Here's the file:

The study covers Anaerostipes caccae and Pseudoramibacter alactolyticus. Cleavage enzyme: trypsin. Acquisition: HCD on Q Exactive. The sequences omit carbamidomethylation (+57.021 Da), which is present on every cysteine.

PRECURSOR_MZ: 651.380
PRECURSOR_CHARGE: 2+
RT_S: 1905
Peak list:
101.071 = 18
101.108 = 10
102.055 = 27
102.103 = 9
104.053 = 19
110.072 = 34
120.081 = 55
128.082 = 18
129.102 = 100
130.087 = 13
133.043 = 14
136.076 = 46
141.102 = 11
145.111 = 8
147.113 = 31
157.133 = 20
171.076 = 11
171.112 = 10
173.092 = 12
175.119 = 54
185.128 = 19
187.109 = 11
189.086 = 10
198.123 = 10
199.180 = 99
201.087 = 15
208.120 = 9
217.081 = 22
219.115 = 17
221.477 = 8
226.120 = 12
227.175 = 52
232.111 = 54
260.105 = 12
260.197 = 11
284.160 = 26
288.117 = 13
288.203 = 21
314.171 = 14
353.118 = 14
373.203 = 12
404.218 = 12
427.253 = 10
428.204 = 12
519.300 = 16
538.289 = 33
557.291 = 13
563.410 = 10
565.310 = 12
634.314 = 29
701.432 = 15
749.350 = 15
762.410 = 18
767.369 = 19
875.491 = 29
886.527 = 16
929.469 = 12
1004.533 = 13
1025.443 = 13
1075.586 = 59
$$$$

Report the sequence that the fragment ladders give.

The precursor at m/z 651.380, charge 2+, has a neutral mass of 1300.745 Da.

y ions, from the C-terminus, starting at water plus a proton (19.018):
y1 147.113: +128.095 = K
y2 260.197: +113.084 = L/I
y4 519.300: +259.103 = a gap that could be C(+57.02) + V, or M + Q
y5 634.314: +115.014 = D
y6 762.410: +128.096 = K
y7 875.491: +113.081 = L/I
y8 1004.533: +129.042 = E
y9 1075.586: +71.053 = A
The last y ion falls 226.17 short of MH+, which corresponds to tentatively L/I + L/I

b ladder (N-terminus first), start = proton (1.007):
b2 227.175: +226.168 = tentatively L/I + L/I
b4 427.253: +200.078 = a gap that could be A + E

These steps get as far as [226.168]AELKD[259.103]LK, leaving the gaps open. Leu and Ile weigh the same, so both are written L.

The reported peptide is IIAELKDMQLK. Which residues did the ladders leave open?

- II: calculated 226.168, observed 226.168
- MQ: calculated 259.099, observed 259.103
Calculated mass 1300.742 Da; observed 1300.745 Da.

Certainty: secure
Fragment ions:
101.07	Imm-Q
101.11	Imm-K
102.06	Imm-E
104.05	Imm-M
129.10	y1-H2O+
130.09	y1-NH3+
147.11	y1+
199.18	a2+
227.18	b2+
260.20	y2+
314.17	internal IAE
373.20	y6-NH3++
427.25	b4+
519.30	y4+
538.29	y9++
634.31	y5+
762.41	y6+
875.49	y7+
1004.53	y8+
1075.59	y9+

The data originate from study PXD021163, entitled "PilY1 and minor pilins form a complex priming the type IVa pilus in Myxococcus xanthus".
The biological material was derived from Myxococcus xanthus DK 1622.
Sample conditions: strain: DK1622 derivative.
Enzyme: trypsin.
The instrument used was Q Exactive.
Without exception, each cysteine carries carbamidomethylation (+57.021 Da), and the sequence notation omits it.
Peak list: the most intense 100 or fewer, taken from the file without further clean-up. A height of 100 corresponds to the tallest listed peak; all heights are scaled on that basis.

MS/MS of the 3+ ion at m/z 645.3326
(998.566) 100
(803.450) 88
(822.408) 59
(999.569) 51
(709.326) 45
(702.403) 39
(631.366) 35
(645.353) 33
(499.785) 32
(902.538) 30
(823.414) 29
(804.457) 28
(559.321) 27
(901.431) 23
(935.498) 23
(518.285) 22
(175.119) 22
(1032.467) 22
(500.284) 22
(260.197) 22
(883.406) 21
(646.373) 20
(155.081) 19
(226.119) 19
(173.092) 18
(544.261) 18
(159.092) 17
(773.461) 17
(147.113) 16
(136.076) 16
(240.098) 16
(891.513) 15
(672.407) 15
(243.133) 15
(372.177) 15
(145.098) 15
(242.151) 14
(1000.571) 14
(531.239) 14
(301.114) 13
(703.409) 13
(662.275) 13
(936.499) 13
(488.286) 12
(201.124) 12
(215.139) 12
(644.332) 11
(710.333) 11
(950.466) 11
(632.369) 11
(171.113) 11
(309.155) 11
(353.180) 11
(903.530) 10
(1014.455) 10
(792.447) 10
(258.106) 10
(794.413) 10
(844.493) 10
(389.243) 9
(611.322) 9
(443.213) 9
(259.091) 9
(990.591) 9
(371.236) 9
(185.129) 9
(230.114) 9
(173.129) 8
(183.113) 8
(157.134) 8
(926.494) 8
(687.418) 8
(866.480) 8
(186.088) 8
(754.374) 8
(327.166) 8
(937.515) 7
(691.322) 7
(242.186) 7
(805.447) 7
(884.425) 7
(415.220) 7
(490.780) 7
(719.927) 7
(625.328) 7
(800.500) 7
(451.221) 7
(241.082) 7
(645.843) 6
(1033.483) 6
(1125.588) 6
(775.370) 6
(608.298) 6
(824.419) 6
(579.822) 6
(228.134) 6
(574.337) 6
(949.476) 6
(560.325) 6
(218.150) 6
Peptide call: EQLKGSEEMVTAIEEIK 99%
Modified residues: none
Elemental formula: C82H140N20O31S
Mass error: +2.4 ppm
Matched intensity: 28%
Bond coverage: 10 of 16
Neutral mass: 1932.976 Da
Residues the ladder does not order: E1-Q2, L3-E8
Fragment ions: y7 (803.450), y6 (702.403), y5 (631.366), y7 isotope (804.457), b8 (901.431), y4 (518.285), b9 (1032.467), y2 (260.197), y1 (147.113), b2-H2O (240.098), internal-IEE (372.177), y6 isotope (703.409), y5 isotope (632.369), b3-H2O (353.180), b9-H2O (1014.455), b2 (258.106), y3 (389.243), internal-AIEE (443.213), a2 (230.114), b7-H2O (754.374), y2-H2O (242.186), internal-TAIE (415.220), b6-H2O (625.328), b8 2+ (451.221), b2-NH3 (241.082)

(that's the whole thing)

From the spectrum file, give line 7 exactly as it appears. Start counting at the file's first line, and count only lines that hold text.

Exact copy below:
101.108 = 10